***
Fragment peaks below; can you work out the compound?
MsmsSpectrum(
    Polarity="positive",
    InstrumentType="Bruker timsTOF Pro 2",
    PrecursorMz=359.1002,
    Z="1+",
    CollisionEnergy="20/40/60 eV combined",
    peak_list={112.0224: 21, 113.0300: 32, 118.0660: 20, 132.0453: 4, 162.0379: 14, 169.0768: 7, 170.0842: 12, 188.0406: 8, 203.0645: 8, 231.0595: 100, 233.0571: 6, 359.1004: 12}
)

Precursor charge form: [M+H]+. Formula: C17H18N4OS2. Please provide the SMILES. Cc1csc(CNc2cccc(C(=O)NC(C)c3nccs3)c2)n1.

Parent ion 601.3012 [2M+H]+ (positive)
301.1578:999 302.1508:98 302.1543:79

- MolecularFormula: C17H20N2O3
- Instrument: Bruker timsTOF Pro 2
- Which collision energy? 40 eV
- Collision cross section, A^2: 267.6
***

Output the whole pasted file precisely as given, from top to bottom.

Fragment peaks below; can you work out the compound?
MsmsSpectrum(
    Polarity="positive",
    InstrumentType="Bruker timsTOF Pro 2",
    PrecursorMz=359.1002,
    Z="1+",
    CollisionEnergy="20/40/60 eV combined",
    peak_list={112.0224: 21, 113.0300: 32, 118.0660: 20, 132.0453: 4, 162.0379: 14, 169.0768: 7, 170.0842: 12, 188.0406: 8, 203.0645: 8, 231.0595: 100, 233.0571: 6, 359.1004: 12}
)

Precursor charge form: [M+H]+. Formula: C17H18N4OS2. Please provide the SMILES. Cc1csc(CNc2cccc(C(=O)NC(C)c3nccs3)c2)n1.

Parent ion 601.3012 [2M+H]+ (positive)
301.1578:999 302.1508:98 302.1543:79

- MolecularFormula: C17H20N2O3
- Instrument: Bruker timsTOF Pro 2
- Which collision energy? 40 eV
- Collision cross section, A^2: 267.6